When your first thought of the day is a stupid thought, you have to be nervious about the rest of the day.

Thursday, January 25, 2007

My Correspondence

Notes I need to be reminded to write:

• To the weather man reminding him that is to dry season in Florida and it is not proper that it is raining cats and dogs.

• To Medicare asking if they will pay to have racing stripes painted on my electric wheelchair.

• Multiple letters to the editors on the subjects of Bush - Hillary – Gingrich. And a special one concerning Edwards reminding the populace that a president with a Southern drawl has invariably been a flop. (I made this up. My memory fails beyond Carter).

• Explanations for not sending Christmas cards this year and thank you’s for presents received.

• To “morethandonuts” asking that she please stop giving priority to her job and start blogging again. We miss her.

Tuesday, January 23, 2007

Hold That Plane!

This happened long ago, before airports enjoyed the security measures now in place. We had been at a convention at Boca Raton. When it was time to leave, we decided to take the leisurely, scenic route back to Fort Lauderdale Airport via A1A. We completely misjudged the time it would take to get to the airport. About halfway there, we panicked. We returned to the main highway, and sped the rest of the way. We arrived at about the time our plane was supposed to take off. I dropped off my wife with the luggage and hustled off to return our rental car. But the return area was a long way from the airport, so I simply stopped the car in the middle of the airport road and ran for the gate. Passing the Hertz counter, I ducked to the front of the long line, without a word I tossed the keys to the girl behind the counter, and continued running for the plane. My wife was standing in the door of the plane, explaining to the stewardess that her husband would soon be there. We got on the plane. They closed the door and we took off. We never heard from Hertz again and had happy memories of our trip. Just imagine trying that stunt today.

Ps. Of course, our luggage missed the plane, but it did catch the next one.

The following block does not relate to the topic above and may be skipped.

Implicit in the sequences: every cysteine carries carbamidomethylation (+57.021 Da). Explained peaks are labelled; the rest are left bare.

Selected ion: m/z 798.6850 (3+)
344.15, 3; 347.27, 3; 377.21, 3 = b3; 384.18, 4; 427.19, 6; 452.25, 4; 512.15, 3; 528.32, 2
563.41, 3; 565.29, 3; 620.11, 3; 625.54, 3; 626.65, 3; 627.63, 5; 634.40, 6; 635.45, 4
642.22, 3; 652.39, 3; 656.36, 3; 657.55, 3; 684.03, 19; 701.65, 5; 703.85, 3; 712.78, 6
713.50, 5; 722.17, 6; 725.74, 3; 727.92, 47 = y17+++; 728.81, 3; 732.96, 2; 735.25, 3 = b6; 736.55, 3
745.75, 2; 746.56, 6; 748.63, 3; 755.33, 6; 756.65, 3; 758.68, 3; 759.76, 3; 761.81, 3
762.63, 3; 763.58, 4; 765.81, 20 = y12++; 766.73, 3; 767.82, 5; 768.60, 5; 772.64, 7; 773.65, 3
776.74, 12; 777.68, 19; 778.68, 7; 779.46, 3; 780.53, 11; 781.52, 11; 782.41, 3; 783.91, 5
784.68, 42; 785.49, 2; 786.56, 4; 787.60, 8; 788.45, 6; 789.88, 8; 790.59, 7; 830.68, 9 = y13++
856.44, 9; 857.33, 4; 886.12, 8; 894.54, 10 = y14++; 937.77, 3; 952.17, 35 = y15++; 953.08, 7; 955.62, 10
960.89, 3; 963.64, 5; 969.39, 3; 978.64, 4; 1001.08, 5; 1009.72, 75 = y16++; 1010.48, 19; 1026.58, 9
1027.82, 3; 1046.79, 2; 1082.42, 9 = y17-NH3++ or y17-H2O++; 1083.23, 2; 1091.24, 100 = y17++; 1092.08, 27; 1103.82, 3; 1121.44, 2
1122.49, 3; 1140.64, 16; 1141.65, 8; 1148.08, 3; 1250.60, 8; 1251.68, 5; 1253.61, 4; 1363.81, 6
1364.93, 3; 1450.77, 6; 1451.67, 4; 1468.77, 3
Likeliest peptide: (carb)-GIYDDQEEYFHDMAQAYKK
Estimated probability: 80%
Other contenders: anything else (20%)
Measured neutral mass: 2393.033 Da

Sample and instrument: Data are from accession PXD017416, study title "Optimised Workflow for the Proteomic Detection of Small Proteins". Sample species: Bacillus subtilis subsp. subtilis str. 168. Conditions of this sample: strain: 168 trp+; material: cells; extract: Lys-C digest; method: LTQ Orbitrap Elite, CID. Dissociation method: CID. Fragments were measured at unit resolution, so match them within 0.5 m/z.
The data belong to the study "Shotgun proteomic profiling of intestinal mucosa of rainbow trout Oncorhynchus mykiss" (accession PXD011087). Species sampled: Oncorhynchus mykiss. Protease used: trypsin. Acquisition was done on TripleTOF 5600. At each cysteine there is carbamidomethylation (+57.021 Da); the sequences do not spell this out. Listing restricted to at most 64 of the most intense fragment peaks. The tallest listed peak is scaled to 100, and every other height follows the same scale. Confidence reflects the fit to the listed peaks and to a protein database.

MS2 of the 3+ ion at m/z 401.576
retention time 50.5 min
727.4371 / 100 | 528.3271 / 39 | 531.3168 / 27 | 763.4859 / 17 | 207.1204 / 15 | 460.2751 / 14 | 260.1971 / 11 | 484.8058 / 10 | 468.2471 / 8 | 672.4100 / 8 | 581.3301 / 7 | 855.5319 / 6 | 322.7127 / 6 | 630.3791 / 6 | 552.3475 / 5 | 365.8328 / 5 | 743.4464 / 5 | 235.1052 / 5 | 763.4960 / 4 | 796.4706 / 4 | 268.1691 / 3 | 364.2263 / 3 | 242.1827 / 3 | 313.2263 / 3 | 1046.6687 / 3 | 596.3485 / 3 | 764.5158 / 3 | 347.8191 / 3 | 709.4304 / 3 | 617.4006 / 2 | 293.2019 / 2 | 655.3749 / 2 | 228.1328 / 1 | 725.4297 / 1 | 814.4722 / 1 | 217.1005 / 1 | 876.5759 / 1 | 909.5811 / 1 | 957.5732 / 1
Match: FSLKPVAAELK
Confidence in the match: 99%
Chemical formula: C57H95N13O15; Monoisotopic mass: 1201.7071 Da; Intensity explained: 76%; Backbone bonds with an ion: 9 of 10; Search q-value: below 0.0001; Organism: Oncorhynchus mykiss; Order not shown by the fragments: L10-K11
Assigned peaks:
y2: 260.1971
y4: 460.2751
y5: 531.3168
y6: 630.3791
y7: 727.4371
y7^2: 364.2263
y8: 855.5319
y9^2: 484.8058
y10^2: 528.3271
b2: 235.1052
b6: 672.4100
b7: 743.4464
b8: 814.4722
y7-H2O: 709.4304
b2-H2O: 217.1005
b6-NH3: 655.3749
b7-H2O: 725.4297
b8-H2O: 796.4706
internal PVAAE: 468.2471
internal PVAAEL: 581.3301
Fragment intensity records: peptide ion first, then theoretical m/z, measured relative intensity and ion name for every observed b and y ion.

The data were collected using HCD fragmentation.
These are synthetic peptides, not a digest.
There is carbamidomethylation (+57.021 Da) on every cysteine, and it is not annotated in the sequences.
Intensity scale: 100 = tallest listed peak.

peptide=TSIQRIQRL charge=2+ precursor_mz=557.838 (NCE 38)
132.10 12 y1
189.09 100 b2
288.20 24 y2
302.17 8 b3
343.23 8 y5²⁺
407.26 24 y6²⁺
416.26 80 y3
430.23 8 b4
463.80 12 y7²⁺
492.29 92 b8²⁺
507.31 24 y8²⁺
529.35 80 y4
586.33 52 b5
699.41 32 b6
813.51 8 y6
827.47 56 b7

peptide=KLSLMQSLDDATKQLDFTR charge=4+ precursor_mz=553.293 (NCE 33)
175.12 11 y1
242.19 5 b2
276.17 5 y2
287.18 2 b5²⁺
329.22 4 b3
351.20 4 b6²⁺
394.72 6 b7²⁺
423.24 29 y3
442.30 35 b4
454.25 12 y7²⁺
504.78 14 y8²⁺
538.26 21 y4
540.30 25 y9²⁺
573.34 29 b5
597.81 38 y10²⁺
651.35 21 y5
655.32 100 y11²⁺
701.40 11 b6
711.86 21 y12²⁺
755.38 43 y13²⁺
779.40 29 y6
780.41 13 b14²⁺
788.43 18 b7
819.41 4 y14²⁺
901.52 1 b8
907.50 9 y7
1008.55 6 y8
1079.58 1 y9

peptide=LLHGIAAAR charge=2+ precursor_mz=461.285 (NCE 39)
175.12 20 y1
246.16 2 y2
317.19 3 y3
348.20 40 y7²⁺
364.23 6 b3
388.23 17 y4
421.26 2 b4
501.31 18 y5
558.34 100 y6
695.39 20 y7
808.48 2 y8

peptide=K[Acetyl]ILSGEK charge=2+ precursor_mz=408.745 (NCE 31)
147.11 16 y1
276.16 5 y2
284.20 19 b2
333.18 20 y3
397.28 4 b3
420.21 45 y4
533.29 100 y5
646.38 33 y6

Saturday, January 13, 2007

Strange Travel Adventures

One of my weirdest travel adventures took place in Chicago. A group of us had flown out early in the day for a meeting with a Chicago company. We were met at the airport by representatives of the Chicago company and taken immediately to our hotel right on the airport grounds. Told that our rooms were not ready yet (as expected), we checked in and checked our luggage. Next, we were taken for an exciting ride in their company helicopter around the city of Chicago, zooming in on buildings and waving to people in office windows. Funny, I am afraid (but brave) of airplanes, but love helicopters. After the "attack the Sears Tower" episode, we were flown out of town to company headquarters for our meetings. As night fell we, of course, had to go out to dinner at a fancy Chicago restaurant. (Oh, the travails of company life.) It was11:30PM or later when we returned to the hotel. A bellman met us at the door and took our checks for our luggage. He came back with it piled on a cart and led each of us to our room. He told me that my room had been changed and traded the key I had for a new one. It was a comfortable room and I slept well that night. But the next morning when it came time to check out, the stereotypical gentleman behind the desk downstairs told me that they had no record of my being at the hotel. After much discussion including my suggestion, rejected. he go see that the room had been used, I wrote my name and business address on a slip of paper and left to catch my plane home.

Several days later at work I received a letter from American Express. It’s said that I had a guaranteed reservation at that hotel but had not used it. Therefore, I would be charged one night room rate. I called both American Express and the hotel and we finally decided, “what the heck” just let American Express charge me and let’s not bother to figure out what happened.

This worked for everyone except the company accountants. When I tried to explain it to them, they threw up their hands and said, “Oh for heaven’s sake, just give us a simple, logical lie, and don’t confuse us with the facts.” I did, but I avoided that hotel from then on.